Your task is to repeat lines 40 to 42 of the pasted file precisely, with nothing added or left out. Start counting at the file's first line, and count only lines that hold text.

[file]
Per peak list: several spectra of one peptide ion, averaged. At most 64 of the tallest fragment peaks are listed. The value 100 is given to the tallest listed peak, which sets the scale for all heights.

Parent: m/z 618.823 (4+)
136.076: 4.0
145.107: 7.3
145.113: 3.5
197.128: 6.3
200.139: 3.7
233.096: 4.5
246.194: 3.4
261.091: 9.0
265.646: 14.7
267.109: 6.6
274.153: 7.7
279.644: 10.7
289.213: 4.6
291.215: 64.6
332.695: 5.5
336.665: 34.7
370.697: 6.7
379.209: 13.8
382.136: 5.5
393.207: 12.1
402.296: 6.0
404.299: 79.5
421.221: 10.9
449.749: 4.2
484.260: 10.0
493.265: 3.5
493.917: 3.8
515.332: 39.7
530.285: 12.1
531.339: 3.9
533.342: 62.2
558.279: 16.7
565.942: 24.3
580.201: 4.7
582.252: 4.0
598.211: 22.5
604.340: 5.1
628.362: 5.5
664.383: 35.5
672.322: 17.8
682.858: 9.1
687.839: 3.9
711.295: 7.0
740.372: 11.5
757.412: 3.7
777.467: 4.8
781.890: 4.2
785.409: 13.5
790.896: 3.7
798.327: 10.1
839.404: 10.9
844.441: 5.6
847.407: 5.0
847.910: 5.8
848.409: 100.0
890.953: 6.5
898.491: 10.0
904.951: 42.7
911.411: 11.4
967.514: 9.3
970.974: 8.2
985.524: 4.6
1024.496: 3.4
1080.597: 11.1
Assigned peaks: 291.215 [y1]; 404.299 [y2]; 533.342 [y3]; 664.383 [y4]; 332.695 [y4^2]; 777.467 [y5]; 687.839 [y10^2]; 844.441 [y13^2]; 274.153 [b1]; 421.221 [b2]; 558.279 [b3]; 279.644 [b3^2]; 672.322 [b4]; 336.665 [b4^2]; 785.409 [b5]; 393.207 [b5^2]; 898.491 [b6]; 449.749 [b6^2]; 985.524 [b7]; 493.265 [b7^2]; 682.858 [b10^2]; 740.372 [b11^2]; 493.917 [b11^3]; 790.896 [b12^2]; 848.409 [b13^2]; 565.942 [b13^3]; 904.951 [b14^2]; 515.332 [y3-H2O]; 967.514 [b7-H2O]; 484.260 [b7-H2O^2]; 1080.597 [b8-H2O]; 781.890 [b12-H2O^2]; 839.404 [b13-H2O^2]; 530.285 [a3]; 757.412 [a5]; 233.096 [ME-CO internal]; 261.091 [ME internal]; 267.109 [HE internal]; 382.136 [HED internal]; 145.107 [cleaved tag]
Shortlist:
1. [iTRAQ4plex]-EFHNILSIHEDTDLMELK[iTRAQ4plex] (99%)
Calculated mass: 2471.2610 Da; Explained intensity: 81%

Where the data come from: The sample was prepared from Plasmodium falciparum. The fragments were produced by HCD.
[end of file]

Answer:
628.362: 5.5
664.383: 35.5
672.322: 17.8